Mecanum Wheels Programming

So from what I read on how to program Mecanum wheels so far:
Under Telop, switch Arcade Drive to to Holonomic Drive.

My questions are:
Do you configure the code under and etc, to 2 joysticks?
And what other additonal things do you need to do to have mecanum wheels?

There is a VI in that says something like “Open 2 Motor Drive” that needs to be changed to “Open 4 Motor Drive”. These VI’s are under “WPI Robotics Library > Drive” (I think). You then need to run 2 more PWM port constants into the VI (there needs to be a PWM constant for Front Left, Front Right, Rear Left, and Rear Right). You also need two more inversion boolean constants to run into the new VI which will tell it which motors to invert (not strictly necessary, should default to “false” and then you can just wire the motors accordingly, but it’s good to specify).

As far as joysticks go, it will be under “WPI Robotics Library > Driver Control?/Driver Station?”. You need an “Open Joystick” VI and the VI which sets the joystick refnum (picture of an arrow pointing to a file icon). You then create a string constant for the “Open Joystick” VI with the name of the joystick (like “Joystick 2” or “Rotation Joystick” or something). You also need to create a constant to tell which USB port to look at. You then wire the refnum cluster from the open VI to the refnum VI. You should also run the error wire through and open a new spot on the error array block (where all the dark green lines run together, drag down the bottom of that block one spot, and run the error wire from the refnum VI to that new spot.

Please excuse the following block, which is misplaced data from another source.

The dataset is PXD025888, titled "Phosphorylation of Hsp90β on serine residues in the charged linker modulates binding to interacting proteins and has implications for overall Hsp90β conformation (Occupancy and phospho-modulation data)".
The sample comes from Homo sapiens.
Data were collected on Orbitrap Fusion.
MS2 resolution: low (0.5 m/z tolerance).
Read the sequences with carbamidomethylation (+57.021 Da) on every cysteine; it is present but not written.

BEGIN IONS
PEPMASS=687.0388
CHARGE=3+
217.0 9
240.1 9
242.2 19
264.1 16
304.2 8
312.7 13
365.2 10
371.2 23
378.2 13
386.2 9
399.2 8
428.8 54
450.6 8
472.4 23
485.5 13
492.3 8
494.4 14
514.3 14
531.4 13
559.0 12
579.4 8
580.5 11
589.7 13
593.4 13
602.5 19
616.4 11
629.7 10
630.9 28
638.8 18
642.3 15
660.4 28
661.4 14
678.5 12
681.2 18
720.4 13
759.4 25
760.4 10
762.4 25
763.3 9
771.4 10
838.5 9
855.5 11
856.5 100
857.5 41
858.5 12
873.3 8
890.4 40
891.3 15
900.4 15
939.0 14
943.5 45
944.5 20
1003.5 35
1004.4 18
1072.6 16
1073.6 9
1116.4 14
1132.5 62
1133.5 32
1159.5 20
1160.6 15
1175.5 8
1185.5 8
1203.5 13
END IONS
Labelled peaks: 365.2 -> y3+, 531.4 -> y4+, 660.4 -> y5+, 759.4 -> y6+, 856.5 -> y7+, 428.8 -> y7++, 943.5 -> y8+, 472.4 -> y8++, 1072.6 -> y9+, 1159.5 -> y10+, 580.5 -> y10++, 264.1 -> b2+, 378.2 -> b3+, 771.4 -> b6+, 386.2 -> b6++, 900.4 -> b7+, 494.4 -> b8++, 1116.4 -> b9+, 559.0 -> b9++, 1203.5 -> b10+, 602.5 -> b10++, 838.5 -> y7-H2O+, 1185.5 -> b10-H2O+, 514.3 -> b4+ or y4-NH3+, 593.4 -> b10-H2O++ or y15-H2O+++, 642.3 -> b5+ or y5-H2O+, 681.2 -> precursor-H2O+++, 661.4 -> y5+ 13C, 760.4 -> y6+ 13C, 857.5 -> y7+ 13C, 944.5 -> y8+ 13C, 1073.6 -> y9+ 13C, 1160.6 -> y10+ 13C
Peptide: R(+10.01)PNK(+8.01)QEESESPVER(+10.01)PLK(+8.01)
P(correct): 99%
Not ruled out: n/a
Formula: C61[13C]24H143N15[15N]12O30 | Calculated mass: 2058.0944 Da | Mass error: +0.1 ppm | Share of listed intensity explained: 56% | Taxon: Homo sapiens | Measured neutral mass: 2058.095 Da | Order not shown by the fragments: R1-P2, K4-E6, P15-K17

To access this new joystick, you’ll have to use the other joystick refnum VI (next to the other one, arrow pointing away from a file icon), and wire it to a Get Joystick VI. This will have breakout pins for the axis and button clusters. You can open both with an “Open Cluster By Name” block (can’t quite remember what it’s called, but it’s something like that).

Note: I don’t have access to LabView right this moment, this is all from memory, so your milage may vary.

Thanks a lot, I will start programming this afternoon, and if I have any questions I will be sure to contact you. :slight_smile:

The holonomic drive vi wants three inputs: magnitude, direction, and rotation.

Magnitude is a value from 0 to 1 describing how fast you want to move.
Direction is an angle in degrees, with zero being straight ahead.
Rotation is -1 for full speed counterclockwise, +1 for full speed clockwise.

Rotation could be taken directly from a joystick axis, but magnitude and direction are a vector that you’ll have to derive based on how you want your joystick control to behave.

We made our own SubVI to replace the example’s Joystick Read. It uses the difference between the left and right joysticks’ y axes to determine rotation. The average of the y axes and the average of the x axes go into a rectangular-to-polar coordinate conversion (the Re/Im to r/theta vi), and the angle from that conversion is further scaled and rotated to match the “0 is forward” requirement of the holonomic drive vi.